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SweetRevenge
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Sweet Revenge

In TC05677: Stephen Schechter and another [2017] UKFTT 189 (TC), the UK First-Tier Tribunal (Tax Chamber) ruled, among other issues, on whether two properties owned by the appellants’ company were held as trading stock or capital investments.

The appellants, Stephen and Lawrence Schechter, together with two other family members, own all the shares of a Bahamas company, Vinexsa International Limited (Vinexsa). Vinexsa, in turn, owns two flats in London at 12 Charles Street. Vinexsa is also the sole shareholder of a UK company, Sweet Revenge Limited (Sweet Revenge),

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A prima facie case of reasonable suspicion?

The extent of Comptroller of Income Tax’s (Comptroller) powers in dealing with requests from foreign tax authorities under Singapore’s exchange of information (EOI) regime was recently challenged in the High Court case of AXY and others v Comptroller of Income Tax (Attorney-General, intervener) [2017] SGHC 42. The applicant taxpayers sought leave to commence judicial review of the Comptroller’s decision to issue notices to various banks in Singapore to seek information to fulfil the requests made by the National Tax Service of the Republic of Korea (NTS) under the EOI regime.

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Director of Income Tax v. KLM Royal Dutch Airlines

The interpretation of air transport articles in double tax avoidance agreements (DTAA) was clarified by the High Court of Delhi in the Indian case of Director of Income Tax v. KLM Royal Dutch Airlines LNIND 2017 DEL 292. The taxpayers in this case are international airlines, Lufthansa and KLM. Both taxpayers are members of the International Airlines Technical Pool (IATP) and had extended technical facilities to other member airlines at the New Delhi airport and other Indian airports.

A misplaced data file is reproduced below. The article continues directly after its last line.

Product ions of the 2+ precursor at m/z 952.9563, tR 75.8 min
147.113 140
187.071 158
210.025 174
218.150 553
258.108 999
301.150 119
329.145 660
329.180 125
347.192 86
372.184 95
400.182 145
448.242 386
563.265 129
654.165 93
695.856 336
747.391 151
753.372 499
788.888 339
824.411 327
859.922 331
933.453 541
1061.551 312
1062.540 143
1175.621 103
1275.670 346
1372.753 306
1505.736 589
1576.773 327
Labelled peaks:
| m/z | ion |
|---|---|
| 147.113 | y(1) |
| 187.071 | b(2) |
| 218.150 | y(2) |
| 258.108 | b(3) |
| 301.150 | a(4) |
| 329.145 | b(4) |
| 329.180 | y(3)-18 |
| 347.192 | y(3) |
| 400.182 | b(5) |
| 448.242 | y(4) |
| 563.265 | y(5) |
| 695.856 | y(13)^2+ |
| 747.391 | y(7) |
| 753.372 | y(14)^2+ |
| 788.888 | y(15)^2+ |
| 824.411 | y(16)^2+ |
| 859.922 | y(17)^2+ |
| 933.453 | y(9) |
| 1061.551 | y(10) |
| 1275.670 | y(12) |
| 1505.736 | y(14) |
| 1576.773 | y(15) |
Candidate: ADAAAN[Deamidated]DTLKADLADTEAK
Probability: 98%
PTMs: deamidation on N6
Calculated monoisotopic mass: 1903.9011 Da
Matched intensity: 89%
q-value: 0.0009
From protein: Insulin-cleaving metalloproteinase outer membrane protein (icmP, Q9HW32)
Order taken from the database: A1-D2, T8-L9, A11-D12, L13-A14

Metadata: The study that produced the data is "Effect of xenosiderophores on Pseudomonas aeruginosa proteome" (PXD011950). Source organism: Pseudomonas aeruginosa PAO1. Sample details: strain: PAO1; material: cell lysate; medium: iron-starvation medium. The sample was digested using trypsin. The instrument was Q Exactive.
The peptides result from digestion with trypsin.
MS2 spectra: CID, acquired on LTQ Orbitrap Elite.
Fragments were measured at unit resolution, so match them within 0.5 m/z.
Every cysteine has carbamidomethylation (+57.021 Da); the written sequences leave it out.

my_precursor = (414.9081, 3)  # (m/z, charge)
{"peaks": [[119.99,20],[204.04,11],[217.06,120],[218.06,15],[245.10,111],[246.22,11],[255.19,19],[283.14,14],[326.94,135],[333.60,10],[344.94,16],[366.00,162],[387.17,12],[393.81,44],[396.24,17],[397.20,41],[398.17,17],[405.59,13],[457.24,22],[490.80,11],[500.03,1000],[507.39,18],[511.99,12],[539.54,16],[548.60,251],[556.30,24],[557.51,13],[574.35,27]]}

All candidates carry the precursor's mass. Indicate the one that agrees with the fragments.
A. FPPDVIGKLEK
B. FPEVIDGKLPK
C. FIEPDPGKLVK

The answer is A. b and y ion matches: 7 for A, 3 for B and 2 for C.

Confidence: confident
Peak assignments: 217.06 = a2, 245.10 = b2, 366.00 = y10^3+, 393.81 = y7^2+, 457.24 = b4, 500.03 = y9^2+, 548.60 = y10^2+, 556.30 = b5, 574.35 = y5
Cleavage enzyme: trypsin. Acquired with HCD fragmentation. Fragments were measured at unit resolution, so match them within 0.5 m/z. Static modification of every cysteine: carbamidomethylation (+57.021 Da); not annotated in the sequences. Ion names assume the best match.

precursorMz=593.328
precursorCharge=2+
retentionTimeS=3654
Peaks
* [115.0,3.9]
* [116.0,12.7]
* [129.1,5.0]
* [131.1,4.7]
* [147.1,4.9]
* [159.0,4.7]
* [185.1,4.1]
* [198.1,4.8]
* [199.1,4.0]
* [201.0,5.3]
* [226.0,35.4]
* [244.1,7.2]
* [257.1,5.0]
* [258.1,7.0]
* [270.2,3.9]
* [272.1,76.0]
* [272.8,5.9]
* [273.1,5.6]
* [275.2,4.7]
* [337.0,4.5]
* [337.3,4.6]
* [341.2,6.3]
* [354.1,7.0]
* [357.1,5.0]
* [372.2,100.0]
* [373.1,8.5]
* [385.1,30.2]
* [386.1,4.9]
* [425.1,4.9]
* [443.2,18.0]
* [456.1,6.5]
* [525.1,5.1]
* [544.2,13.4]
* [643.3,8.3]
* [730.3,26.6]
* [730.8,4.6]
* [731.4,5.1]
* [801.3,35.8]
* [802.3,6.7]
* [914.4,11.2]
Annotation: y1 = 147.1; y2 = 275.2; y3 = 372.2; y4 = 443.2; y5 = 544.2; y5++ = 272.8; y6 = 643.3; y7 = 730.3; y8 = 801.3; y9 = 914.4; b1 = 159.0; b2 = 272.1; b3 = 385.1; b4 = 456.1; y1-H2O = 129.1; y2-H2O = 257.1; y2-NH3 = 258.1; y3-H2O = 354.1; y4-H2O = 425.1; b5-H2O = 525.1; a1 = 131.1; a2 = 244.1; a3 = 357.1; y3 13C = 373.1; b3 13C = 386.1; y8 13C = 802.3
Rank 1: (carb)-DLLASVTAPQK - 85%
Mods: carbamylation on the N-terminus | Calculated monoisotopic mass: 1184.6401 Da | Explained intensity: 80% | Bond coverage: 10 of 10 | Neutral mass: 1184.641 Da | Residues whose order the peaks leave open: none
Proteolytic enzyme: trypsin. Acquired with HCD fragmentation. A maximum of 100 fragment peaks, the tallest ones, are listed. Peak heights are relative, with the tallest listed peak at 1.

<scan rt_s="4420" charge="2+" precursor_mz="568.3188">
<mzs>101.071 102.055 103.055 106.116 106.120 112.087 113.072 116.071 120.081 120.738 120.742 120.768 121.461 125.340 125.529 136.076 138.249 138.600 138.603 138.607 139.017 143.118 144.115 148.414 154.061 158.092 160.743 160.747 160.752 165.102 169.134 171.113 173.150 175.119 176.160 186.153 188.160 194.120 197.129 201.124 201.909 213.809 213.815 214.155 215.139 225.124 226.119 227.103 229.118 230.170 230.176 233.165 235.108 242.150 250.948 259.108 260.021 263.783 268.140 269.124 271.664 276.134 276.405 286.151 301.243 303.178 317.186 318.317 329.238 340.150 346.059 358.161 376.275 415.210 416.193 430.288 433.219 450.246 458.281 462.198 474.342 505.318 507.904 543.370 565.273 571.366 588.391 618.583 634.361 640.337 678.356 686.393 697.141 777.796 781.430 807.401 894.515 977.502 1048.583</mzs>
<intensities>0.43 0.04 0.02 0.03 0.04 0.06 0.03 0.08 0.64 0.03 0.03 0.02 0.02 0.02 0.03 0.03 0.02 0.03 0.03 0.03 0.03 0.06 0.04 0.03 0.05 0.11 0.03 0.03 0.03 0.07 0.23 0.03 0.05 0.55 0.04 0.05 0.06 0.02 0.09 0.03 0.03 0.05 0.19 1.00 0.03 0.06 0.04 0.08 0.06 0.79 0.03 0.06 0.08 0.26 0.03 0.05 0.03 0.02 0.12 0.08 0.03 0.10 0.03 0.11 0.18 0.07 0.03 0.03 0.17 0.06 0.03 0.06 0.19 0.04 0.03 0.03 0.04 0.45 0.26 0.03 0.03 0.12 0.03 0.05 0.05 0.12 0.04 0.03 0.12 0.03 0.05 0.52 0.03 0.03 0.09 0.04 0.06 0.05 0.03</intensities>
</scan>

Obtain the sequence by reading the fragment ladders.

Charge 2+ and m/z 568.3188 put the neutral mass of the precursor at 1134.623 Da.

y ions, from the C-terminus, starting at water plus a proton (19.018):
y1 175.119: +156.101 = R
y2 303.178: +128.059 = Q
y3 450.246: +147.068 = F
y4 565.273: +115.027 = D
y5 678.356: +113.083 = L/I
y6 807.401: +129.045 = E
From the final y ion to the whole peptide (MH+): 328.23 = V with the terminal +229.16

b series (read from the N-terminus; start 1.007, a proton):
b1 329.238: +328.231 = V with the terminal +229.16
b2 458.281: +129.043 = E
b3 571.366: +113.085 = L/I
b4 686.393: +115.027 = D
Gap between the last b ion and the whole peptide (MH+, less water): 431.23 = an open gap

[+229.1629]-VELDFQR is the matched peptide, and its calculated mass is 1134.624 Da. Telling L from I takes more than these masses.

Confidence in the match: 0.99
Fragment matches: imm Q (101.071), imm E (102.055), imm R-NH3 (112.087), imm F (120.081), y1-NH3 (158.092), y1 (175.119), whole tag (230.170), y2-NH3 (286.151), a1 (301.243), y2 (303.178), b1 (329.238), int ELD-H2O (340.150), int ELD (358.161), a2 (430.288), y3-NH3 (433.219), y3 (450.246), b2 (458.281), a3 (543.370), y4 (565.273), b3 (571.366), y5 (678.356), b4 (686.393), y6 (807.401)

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Tax avoidance: shift of profits from a profitable entity to a loss-making one

In the New Zealand case of Honk Land Trustees Ltd v Commissioner of Inland Revenue [2017] NZCA 54; BC201760307, the Court of Appeal considered a tax avoidance scheme relating to a shift of profits from a profitable entity to a loss-making one. The appellant (HLT) is the trustee of the Honk Land Trust (Trust), which owned Honk Land Group Limited. Honk Land Group Limited in turn owned various other companies, including Honk Land Limited (HLL).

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A case of bad timing?

The taxpayer in GBI v Comptroller of Goods and Services Tax [2016] SGGST 1 was held accountable for deemed output tax on an immovable property upon the cessation of its GST registration based on the price of the property in a sale days after the GST deregistration. Could this have been avoided?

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